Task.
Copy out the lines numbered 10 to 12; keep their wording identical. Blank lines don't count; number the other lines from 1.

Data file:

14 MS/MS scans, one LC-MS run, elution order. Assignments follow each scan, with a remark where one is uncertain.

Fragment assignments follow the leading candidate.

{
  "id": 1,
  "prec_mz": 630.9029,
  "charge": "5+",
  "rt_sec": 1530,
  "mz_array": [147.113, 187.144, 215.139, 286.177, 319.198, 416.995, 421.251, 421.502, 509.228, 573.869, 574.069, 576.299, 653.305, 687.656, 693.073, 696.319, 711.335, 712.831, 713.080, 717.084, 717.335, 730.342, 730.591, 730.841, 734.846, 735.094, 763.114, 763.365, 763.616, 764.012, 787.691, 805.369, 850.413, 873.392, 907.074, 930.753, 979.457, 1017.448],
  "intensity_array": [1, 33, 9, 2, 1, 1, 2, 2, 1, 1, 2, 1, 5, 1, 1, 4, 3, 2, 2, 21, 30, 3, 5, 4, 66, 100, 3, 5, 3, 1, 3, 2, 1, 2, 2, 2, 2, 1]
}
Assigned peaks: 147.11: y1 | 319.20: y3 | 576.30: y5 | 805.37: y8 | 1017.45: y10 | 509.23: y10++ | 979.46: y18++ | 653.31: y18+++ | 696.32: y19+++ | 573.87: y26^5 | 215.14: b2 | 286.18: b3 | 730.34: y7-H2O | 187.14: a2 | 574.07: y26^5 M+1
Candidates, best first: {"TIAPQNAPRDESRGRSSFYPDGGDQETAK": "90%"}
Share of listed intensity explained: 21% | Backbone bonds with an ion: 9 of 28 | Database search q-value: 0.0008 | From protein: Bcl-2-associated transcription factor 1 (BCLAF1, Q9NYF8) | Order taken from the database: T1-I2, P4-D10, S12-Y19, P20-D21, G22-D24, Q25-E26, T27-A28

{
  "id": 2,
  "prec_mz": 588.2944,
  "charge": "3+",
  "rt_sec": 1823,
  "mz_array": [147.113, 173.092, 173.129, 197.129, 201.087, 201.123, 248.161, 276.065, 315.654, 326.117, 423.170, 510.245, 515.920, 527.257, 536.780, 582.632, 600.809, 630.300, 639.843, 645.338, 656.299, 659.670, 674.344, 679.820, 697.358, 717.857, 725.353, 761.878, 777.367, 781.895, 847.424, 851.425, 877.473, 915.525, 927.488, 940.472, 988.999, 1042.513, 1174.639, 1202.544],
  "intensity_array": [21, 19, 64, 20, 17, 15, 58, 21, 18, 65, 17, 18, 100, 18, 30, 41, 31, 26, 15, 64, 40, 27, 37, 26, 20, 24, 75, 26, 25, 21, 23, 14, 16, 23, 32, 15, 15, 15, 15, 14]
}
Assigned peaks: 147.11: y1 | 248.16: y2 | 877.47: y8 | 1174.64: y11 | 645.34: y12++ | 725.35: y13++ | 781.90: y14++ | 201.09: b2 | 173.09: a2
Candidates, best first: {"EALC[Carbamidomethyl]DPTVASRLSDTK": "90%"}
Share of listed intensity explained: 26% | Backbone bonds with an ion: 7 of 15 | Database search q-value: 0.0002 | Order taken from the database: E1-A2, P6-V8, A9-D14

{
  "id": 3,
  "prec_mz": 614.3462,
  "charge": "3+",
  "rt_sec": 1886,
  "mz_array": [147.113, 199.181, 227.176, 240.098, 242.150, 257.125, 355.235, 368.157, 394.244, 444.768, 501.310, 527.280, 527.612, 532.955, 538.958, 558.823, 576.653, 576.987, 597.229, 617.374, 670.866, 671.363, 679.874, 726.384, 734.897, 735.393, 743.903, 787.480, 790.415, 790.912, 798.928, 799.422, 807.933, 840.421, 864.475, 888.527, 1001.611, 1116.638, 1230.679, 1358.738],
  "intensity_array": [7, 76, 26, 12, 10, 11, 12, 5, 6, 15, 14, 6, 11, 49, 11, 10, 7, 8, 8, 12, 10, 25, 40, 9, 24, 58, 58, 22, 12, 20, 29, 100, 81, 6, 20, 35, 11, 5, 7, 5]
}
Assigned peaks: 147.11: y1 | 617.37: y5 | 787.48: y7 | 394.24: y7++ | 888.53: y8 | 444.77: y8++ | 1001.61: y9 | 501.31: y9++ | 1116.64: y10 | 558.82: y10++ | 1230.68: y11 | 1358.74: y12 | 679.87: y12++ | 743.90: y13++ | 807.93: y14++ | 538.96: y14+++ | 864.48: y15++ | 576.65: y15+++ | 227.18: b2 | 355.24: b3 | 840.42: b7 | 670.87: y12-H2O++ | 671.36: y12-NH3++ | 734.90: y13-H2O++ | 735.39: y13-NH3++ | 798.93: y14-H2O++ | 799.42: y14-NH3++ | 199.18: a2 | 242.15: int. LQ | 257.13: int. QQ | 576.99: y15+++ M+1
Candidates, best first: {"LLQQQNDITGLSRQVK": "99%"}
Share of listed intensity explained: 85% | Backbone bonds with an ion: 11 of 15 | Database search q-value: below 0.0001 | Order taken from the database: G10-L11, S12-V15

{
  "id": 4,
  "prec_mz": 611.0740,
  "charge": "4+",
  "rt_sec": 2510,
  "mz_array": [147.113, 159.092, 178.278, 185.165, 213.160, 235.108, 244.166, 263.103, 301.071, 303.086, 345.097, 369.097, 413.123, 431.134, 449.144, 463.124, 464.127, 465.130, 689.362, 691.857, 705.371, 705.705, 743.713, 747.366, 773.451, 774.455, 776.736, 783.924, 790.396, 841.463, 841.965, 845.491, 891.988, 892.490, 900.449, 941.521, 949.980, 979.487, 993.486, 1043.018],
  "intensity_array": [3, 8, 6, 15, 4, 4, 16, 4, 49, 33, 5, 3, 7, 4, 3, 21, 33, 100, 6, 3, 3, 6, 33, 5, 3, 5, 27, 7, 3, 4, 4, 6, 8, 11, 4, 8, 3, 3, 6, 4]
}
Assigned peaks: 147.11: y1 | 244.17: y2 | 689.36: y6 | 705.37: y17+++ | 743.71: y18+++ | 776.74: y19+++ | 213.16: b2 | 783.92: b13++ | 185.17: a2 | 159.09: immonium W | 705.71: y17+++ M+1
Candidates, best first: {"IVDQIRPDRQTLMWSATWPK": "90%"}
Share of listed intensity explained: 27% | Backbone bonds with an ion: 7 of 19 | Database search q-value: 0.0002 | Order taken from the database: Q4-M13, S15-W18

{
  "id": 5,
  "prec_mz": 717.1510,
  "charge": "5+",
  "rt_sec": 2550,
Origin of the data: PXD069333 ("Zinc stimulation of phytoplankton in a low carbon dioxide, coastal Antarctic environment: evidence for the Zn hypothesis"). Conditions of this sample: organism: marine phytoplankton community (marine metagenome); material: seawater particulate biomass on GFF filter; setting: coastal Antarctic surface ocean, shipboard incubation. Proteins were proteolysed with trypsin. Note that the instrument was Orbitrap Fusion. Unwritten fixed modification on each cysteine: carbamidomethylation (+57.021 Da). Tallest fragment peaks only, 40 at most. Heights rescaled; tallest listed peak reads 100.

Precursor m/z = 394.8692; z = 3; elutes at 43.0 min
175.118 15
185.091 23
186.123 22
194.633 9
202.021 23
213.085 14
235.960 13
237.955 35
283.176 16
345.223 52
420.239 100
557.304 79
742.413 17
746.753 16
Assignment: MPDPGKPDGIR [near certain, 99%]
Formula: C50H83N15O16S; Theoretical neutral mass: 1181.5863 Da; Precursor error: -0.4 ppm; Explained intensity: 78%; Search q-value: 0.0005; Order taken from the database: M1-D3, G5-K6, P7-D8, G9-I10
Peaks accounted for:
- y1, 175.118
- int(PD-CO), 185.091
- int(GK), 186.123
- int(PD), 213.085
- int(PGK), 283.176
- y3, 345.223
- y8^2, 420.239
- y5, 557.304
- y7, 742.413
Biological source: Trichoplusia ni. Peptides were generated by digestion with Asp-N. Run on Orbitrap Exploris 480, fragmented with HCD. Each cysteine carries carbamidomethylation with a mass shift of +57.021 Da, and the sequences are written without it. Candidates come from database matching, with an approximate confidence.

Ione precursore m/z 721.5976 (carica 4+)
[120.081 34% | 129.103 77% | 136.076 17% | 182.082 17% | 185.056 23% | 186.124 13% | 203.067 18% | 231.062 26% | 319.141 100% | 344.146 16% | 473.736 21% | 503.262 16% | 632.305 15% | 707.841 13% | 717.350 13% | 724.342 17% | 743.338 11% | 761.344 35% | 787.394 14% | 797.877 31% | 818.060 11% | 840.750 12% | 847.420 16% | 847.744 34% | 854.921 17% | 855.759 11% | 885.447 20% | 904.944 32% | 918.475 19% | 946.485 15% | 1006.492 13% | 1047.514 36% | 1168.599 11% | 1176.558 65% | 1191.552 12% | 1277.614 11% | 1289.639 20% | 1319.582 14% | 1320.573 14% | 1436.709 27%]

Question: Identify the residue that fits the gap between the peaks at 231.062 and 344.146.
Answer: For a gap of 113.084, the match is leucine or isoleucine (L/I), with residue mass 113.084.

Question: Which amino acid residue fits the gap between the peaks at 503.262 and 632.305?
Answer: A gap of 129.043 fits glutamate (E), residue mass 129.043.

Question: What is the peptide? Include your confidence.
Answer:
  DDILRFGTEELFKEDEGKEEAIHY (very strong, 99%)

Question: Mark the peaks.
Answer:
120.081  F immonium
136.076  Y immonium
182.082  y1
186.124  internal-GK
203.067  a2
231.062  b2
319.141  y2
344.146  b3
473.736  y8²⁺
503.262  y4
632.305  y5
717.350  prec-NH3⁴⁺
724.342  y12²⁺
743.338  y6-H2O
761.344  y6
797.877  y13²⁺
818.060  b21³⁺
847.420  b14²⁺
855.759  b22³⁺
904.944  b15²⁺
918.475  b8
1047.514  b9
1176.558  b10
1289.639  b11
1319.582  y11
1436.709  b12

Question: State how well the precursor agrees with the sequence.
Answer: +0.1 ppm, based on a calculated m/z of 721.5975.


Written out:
}
Assigned peaks: 147.11: y1 | 319.20: y3 | 576.30: y5 | 805.37: y8 | 1017.45: y10 | 509.23: y10++ | 979.46: y18++ | 653.31: y18+++ | 696.32: y19+++ | 573.87: y26^5 | 215.14: b2 | 286.18: b3 | 730.34: y7-H2O | 187.14: a2 | 574.07: y26^5 M+1
Candidates, best first: {"TIAPQNAPRDESRGRSSFYPDGGDQETAK": "90%"}